Something out of control and unpredictable is going on.
“The Morning Star” is about people who are alike and yet are very different at the same time. The book is well organized and takes place over two days, each section labeled. Within each day, detailed accounts revolve around the activities of specific well-defined, diverse, and complex characters. They share thoughts, fears, and opinions; readers get to know them well. Everyday activities and encounters with family and friends seem to be friendly, but they have an undercurrent of trouble, sometimes unstated, but at other times overt and open. Gossip, suspicion, and insinuations abound.
The narrative paints pictures with words. “The only light left in the landscape came from the shining moon, spectral in its reflection on the surface of the bay.” However, into this idyllic setting, a “celestial phenomenon” arrives. An expert from the university says it is most likely a supernova. But no matter the label, it is something out of control, something volatile, and something dreadful. Birds start singing strangely, and other animals become unpredictable. Death is all around.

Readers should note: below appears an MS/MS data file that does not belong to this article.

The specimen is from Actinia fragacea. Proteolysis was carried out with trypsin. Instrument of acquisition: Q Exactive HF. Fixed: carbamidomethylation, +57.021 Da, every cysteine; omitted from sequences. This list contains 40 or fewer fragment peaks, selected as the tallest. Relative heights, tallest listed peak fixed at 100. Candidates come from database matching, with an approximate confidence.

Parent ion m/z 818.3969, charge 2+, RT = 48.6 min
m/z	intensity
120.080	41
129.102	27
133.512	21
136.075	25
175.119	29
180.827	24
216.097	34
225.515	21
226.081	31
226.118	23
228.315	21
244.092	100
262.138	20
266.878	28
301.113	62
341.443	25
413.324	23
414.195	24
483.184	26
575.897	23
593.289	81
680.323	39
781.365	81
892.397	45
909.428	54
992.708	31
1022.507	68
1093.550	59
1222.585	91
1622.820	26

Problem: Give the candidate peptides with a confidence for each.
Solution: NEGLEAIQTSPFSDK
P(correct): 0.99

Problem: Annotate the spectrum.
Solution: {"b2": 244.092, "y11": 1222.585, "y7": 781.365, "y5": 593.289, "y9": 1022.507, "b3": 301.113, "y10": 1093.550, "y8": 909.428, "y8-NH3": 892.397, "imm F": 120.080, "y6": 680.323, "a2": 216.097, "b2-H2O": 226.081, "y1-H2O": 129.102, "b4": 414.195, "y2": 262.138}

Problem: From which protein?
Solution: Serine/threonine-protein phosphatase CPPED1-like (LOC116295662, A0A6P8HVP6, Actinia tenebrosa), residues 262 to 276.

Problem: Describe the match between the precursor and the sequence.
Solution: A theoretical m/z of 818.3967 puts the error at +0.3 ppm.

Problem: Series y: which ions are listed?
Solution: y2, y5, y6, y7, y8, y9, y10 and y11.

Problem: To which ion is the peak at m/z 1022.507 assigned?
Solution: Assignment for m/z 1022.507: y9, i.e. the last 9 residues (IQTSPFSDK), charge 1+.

“The Morning Star” is a modern gothic tale. It is the story of ordinary families and friends, going about their daily activities. However, something else very different, very strange is going on as well. The story is filled with people whose very beliefs are challenged. The book is long; the plot moves slowly but with purpose, and I anxiously turned every page, wondering what would be next. I received a review copy of “The Morning Star” from Forlaget Oktober, Martin Aitken who translated it from Norwegian, Penguin Press, and Random House LLC. It is compelling and haunting.